Assessing the environmental status of selected North Atlantic deep-sea ecosystems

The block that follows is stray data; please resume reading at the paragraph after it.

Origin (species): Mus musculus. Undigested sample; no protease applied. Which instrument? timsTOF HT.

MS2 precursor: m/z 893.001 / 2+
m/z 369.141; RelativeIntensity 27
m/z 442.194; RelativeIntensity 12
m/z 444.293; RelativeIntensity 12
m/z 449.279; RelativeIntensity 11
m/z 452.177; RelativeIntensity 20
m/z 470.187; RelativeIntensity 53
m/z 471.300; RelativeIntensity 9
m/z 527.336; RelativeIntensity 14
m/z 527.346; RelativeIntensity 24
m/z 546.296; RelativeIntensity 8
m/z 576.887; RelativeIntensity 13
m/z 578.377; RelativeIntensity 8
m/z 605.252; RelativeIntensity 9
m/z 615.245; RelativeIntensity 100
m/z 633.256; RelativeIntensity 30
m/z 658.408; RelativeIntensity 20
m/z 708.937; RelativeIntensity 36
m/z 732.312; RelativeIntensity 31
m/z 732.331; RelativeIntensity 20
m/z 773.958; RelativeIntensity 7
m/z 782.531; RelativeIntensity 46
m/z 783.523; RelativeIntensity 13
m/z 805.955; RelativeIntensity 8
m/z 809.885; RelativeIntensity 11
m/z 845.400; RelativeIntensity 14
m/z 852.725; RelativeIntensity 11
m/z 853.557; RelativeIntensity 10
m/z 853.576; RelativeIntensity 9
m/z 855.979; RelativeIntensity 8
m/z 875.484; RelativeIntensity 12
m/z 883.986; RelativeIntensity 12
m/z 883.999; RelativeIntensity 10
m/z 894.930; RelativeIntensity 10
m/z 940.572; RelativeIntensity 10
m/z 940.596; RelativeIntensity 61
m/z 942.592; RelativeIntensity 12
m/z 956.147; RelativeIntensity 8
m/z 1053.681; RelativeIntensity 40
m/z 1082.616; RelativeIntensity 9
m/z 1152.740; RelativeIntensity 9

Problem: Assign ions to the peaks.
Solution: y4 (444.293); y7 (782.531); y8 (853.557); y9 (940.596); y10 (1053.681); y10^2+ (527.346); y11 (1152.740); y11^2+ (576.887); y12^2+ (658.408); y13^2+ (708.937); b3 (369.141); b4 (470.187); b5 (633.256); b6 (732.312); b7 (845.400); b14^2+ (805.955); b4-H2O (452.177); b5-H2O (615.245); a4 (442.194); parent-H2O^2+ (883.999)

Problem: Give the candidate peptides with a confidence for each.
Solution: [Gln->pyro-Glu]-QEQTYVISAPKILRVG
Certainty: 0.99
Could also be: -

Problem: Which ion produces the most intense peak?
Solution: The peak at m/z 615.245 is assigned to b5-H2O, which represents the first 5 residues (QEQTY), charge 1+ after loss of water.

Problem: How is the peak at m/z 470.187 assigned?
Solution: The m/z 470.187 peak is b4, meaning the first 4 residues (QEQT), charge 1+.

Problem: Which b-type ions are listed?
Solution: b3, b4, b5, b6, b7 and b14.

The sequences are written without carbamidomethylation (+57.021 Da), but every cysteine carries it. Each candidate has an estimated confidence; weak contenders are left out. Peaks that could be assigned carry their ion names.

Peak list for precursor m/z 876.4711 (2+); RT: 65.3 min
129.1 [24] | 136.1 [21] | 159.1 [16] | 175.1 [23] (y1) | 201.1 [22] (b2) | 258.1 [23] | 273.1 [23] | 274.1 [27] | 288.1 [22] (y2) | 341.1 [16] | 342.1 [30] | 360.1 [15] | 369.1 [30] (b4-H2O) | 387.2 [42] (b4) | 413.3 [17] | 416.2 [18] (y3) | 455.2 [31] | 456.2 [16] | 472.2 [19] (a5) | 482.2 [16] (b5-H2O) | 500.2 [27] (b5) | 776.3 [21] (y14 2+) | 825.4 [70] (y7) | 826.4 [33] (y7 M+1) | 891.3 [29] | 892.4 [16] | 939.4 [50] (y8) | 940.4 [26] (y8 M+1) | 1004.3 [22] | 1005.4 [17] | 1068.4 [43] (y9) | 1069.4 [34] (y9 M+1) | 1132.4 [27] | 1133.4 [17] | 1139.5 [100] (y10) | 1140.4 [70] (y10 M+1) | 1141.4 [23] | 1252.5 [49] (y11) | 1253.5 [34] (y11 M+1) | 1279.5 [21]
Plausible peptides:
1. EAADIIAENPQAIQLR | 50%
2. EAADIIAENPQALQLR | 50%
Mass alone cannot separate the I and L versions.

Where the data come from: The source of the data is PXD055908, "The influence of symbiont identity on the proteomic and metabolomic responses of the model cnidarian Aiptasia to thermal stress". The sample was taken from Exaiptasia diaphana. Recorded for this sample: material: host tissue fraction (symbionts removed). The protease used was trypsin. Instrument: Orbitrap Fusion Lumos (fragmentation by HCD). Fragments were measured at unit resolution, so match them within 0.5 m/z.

The deep sea is the largest biome on Earth but the least explored. Our knowledge of it comes from scattered sources spanning different spatial and temporal scales. Implementation of marine policies like the European Union’s Marine Strategy Framework Directive (MSFD) and support for Blue Growth in the deep sea are therefore hindered by lack of data. Integrated assessments of environmental status require tools to work with different and disaggregated datasets (e.g. density of deep-sea habitat-forming species, body-size distribution of commercial fishes, intensity of bottom trawling) across spatial and temporal scales. A feasibility study was conducted as part of the four-year ATLAS project to assess the effectiveness of the open-access Nested Environmental status Assessment Tool (NEAT) to assess deep-sea environmental status. We worked at nine selected study areas in the North Atlantic focusing on five MSFD descriptors (D1-Biodiversity, D3-Commercial fish and shellfish, D4-Food webs, D6-Seafloor integrity, D10-Marine litter). The objectives of the present study were to i) explore and propose indicators that could be used in the assessment of deep-sea environmental status, ii) evaluate the performance of NEAT in the deep sea, and iii) identify challenges and opportunities for the assessment of deep-sea status. Based on data availability, data quality and expert judgement, in total 24 indicators (one for D1, one for D3, seven for D4, 13 for D6, two for D10) were used in the assessment of the nine study areas, their habitats and ecosystem components. NEAT analyses revealed differences among the study areas for their environmental status ranging from “poor” to “high”. Overall, the NEAT results were in moderate to complete agreement with expert judgement, previous assessments, scientific literature on human-pressure gradients and expected management outcomes. We suggest that the assessment of deep-sea environmental status should take place at habitat and ecosystem level (rather than at species level) and at relatively large spatial scales, in comparison to shallow-water areas. Limited knowledge across space (e.g. distribution of habitat-forming species) and the scarcity of long-term data sets limit our knowledge about natural variability and human impacts in the deep sea preventing a more systematic assessment of habitat and ecosystem components in the deep sea. However, stronger cross-sectoral collaborations, the use of novel technologies and open data-sharing platforms will be critical for establishing environmental baseline indicator values in the deep sea that will contribute to the science base supporting the implementation of marine policies and stimulating Blue Growth.